Check it out!
I’ve read about symbol servers and source servers before (in John Robbins’ excellent Debugging Microsoft .NET 2.0 Applications book, for example, and also due to the recent news that Visual Studio 2008 will support source-code debugging of the .NET Framework Libraries), but never really got around to trying them out since they seemed pretty complex to set up. However, I’ve recently set up a source server on a Team Foundation build server (twice!), and my eyes have now gone wide open: anybody who references assemblies built by those TFS build servers can now seamlessly debug them.
When an assembly is “source server-enabled”, the pdb file will contain the full path and the exact version of the file in source control that was used to build that assembly. If the debugger then enters a method, Visual Studio automatically downloads that correct file, places it in a local cache, and opens it for debugging. This is super sweet!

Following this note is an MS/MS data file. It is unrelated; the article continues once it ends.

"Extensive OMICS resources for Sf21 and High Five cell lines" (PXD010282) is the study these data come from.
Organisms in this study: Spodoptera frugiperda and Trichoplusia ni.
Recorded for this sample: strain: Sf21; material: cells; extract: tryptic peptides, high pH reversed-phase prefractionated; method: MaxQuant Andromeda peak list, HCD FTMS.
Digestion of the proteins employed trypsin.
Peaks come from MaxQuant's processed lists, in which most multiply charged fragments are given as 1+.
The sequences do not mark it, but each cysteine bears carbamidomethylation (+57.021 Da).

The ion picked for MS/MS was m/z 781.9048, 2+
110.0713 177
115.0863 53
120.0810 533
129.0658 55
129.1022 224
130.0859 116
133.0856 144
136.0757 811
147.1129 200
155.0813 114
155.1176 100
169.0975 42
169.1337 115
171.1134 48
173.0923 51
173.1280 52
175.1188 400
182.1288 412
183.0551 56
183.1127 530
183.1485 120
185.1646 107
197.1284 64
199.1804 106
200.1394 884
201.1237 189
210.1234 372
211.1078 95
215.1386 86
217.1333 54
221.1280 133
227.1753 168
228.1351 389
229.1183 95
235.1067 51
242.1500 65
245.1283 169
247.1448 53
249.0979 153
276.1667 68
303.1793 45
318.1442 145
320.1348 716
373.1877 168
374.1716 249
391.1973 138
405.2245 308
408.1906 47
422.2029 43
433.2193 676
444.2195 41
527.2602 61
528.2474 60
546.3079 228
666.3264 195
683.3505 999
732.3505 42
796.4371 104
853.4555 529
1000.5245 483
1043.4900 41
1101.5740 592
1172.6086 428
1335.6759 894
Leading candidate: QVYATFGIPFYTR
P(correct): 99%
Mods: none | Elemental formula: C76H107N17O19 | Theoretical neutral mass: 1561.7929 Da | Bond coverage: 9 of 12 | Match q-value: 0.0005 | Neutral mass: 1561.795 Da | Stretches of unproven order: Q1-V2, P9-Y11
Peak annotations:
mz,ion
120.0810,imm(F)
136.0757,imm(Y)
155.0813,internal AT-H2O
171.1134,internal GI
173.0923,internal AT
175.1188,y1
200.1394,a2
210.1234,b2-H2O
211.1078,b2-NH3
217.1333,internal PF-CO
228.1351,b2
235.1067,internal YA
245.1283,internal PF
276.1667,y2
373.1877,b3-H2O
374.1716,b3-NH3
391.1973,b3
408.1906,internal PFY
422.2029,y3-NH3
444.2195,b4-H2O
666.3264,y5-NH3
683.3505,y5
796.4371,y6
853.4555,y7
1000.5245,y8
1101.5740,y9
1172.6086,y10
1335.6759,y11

Now the hard work was already done and published by Roy Osherove, but there were some extra steps to take if you wanted to integrate this in a real Team Build (i.e. on the TFS build server instead of on a local machine) and it also lacked some additional information to get everything working. So I put together a full document that covers all aspects of setting up a source server, modifying the Team Build script, configuring the project files, and finally configuring the development machines.
The full document (PDF) can be downloaded here, and you can read the one-page summary that briefly covers the required steps below. I cannot recommend setting up a source server enough, it’s free and takes less than an hour if you simply follow the procedure, and the advantages are – hopefully – obvious.